It got me thinking about ways to give, since we don't have much disposable income even with me working (thanks in part to childcare expenses and student loans that finally need repaid). I still feel like I need to give, and model that for my children. Here are a few ways that I have found to help even with little money.
1. The Hunger Site. This is a website that pays charities per click. Add it to your toolbar and click it daily. I checked into this before promoting it, and Snopes says it's legit. So this is one way you can donate a little each day without much effort. Check the lineup on the website, you can also click to help children, literacy, breast cancer research, and much more.
2. Crowdtap. I've mentioned Crowdtap before, but in addition to taking quick surveys and trying new products, when you register you can pick a charity to have points and funds directed to. As you earn points for various activities (from signing in, clicking poll options, or submitting reports for product samples) you can also redeem them for charity gift cards. I have struggled with redeeming Amazon giftcards for myself, and have decided that it'd be easier for me to just use this as another way to give.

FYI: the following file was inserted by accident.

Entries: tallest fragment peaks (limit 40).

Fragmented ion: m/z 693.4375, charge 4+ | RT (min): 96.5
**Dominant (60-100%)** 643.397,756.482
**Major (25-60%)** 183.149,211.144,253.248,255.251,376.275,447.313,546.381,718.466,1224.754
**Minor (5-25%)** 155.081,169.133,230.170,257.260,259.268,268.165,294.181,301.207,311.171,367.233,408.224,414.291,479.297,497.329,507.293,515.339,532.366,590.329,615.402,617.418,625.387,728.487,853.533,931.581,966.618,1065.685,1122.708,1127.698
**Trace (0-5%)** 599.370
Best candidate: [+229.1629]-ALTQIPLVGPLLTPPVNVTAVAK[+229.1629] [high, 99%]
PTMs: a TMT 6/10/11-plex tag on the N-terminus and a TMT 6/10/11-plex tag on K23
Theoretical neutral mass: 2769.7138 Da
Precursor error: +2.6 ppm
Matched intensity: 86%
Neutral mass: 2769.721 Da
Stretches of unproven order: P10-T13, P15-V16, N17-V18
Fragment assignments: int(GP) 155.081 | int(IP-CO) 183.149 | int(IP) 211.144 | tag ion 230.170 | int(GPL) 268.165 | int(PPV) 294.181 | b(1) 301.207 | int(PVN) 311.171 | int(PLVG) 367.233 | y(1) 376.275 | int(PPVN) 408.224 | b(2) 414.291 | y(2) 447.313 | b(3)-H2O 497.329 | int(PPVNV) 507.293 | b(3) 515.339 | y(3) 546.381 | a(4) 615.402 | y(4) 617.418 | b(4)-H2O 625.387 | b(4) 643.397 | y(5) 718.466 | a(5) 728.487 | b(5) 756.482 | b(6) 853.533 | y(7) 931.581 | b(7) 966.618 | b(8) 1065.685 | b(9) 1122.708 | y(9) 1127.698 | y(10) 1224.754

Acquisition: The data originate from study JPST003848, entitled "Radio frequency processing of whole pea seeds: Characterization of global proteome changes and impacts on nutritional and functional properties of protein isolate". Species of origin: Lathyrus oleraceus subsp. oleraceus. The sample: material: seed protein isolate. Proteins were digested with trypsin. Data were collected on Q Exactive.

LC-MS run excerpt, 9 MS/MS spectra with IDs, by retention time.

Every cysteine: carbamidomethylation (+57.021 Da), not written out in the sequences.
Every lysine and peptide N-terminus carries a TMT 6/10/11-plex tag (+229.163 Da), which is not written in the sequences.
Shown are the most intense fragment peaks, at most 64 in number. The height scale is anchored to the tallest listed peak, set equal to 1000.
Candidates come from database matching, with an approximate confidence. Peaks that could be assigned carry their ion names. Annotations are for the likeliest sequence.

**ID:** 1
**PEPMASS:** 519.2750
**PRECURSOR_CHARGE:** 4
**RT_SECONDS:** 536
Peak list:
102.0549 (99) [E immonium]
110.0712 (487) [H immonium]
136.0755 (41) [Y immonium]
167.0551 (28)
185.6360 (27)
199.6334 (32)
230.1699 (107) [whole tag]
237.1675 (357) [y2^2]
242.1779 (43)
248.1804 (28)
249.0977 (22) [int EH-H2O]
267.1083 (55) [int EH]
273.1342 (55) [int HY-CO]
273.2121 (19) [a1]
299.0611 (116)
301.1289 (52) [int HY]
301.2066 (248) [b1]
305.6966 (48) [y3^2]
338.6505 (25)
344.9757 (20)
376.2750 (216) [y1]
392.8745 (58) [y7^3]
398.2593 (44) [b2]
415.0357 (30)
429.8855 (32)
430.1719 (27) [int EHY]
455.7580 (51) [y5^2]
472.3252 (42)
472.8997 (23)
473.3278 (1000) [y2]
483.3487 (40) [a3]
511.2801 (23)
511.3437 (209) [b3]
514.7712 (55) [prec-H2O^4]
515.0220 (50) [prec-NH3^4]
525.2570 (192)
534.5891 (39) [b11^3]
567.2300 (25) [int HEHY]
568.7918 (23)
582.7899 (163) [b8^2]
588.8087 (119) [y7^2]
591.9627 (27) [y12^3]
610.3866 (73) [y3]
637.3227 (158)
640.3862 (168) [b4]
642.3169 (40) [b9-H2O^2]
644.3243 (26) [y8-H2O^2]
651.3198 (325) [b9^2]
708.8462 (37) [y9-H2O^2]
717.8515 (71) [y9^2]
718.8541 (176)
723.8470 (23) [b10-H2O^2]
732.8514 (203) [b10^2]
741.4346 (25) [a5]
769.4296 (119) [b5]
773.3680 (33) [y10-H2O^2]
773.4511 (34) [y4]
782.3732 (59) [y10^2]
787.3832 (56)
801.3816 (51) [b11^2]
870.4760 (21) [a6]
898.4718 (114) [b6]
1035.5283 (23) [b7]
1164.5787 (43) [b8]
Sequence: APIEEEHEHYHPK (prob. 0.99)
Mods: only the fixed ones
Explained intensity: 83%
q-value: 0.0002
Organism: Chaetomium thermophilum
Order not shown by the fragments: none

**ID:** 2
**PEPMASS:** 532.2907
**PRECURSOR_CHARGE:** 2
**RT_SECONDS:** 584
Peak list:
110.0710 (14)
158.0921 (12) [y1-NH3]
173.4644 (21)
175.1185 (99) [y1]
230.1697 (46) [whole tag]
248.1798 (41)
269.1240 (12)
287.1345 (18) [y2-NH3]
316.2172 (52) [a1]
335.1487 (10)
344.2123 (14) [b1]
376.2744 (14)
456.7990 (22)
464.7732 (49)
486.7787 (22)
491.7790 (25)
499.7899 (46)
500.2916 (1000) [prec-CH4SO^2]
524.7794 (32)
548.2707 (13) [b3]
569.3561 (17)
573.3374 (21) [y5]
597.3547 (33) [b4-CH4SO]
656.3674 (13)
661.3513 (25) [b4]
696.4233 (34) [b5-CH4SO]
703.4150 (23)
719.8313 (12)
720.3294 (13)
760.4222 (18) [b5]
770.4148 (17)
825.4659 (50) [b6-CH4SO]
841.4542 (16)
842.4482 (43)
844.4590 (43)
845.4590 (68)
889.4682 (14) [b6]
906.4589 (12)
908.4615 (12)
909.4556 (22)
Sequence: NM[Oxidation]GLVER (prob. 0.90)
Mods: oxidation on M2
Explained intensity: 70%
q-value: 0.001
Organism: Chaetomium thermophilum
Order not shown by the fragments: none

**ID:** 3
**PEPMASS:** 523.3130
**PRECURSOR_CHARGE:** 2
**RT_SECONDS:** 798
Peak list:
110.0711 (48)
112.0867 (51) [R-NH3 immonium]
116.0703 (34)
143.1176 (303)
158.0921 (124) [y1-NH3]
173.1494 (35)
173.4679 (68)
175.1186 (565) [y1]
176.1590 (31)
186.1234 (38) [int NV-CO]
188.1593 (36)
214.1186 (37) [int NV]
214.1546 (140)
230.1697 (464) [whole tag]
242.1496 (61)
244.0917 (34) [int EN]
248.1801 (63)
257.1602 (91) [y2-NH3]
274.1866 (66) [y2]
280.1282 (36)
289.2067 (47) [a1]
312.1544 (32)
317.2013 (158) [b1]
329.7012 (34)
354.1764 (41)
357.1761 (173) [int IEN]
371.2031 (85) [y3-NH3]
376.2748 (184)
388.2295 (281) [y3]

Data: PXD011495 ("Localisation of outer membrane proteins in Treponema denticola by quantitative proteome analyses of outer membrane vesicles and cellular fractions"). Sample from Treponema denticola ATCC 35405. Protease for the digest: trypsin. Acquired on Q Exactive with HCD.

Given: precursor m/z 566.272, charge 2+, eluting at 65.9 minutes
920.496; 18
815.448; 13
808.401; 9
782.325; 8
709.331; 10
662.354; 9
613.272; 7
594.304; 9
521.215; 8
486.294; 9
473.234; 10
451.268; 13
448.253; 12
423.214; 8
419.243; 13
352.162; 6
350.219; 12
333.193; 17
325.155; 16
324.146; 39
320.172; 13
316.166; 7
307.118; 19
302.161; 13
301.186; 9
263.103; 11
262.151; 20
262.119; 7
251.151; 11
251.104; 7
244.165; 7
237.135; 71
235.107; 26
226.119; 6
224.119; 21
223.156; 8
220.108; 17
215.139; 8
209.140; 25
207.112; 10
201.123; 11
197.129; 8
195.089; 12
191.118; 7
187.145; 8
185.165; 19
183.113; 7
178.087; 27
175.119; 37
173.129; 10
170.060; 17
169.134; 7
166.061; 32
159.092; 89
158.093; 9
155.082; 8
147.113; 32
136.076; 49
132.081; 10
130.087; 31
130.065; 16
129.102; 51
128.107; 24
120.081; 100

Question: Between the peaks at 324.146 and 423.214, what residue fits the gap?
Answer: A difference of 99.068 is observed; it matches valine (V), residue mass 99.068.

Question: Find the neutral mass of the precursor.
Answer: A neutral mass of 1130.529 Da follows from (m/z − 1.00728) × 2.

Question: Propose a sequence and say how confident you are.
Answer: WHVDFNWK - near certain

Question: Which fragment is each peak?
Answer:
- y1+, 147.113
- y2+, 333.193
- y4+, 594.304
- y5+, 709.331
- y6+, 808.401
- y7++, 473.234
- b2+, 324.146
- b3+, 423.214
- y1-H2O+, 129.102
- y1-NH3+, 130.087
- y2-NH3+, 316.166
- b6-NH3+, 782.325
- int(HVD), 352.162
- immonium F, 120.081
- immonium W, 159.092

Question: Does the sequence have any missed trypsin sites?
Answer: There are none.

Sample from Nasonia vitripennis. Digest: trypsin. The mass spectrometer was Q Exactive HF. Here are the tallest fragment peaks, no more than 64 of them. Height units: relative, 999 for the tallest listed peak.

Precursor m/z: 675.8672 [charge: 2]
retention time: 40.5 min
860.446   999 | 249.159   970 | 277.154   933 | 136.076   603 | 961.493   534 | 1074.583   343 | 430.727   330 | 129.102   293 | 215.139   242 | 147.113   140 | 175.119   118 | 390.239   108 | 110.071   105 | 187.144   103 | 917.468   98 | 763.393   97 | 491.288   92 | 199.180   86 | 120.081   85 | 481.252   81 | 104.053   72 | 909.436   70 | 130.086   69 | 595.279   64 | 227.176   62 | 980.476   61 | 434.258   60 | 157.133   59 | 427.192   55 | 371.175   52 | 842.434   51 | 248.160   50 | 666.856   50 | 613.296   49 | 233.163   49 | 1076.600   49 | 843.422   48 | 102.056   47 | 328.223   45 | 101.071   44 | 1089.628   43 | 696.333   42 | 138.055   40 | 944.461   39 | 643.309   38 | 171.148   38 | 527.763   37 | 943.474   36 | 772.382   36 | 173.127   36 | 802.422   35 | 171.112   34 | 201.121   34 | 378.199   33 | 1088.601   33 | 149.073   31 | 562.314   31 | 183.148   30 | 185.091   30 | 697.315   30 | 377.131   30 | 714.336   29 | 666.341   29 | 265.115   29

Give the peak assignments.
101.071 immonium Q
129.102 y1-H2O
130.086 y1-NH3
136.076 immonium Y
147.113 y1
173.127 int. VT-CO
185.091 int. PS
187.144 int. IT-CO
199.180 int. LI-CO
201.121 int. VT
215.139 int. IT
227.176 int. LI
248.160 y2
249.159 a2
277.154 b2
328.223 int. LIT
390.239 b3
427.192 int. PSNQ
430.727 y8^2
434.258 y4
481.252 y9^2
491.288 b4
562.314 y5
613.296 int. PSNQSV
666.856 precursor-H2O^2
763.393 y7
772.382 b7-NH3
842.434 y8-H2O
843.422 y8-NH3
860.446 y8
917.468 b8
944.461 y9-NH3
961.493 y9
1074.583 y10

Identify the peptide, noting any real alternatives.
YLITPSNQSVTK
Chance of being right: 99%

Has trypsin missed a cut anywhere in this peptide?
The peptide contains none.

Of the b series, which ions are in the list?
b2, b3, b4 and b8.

3. Clothing. This is one way to donate that is probably the easiest for those of us with growing kids. If you have gently used clothing there are probably many local charities that would gladly take them. Check in your area for food pantries, shelters for homeless, or safe houses. Many times these families have growing children as well who could use the clothes. This time of year coats and blankets may be especially appreciated.
4. The Humane Shelter. My local Humane Shelter collects various things you could purchase (such as food, litter, etc), but there are also items on the list that you could find at home. Old towels, newspaper, and even aluminum cans are things on the request list here. I've set up an old diaper box to put the newspapers and towels in and plan to donate when it is full. If you can't donate materials, many times they could use dog walkers or people to play with the cats, which brings me to my last option.
5. Your Time. I know we all have busy lives, and that it can be difficult to work one more thing in. I also think that finding ways to donate your time can be worth every minute of stress. I've donated an evening a week to my daughter's troop, but I want to find more ways to get involved (and an extra bonus if I can bring my children along). Many schools have mentor programs where you get to be a positive adult role model for children. Your local food pantries and soup kitchens may need help serving or cleaning up. A road in your town may need cleaned up. This is where you can pick something important to you and find a way to do something about it. Whether that is once a day, week, month, or year is up to you.